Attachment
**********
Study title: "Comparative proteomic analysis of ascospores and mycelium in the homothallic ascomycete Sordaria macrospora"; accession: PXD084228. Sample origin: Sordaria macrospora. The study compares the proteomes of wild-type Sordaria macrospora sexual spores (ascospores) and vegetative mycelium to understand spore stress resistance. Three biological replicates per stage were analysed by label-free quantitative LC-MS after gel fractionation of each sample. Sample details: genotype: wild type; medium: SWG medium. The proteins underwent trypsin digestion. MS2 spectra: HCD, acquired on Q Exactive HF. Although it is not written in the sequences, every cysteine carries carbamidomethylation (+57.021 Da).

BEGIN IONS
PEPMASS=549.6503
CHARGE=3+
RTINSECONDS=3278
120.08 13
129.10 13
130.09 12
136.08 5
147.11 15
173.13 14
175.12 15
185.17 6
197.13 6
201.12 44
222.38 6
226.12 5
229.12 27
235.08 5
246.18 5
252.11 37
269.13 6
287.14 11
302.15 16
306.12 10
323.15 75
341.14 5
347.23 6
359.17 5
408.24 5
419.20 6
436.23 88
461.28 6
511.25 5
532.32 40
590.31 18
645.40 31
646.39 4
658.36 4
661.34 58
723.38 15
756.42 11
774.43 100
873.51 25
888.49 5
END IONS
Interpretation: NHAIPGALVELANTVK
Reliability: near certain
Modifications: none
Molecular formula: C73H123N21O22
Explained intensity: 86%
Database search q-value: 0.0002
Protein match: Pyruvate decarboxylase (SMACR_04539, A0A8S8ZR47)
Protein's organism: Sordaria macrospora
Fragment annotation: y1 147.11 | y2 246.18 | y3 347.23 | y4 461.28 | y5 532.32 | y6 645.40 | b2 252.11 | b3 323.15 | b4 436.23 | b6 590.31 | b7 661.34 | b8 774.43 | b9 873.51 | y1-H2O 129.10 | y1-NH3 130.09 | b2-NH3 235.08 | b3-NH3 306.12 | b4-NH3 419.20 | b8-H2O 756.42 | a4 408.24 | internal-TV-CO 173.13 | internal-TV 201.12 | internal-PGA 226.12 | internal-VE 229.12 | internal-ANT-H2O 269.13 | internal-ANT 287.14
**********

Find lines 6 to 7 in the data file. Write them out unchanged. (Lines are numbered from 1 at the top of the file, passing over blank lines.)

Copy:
120.08 13
129.10 13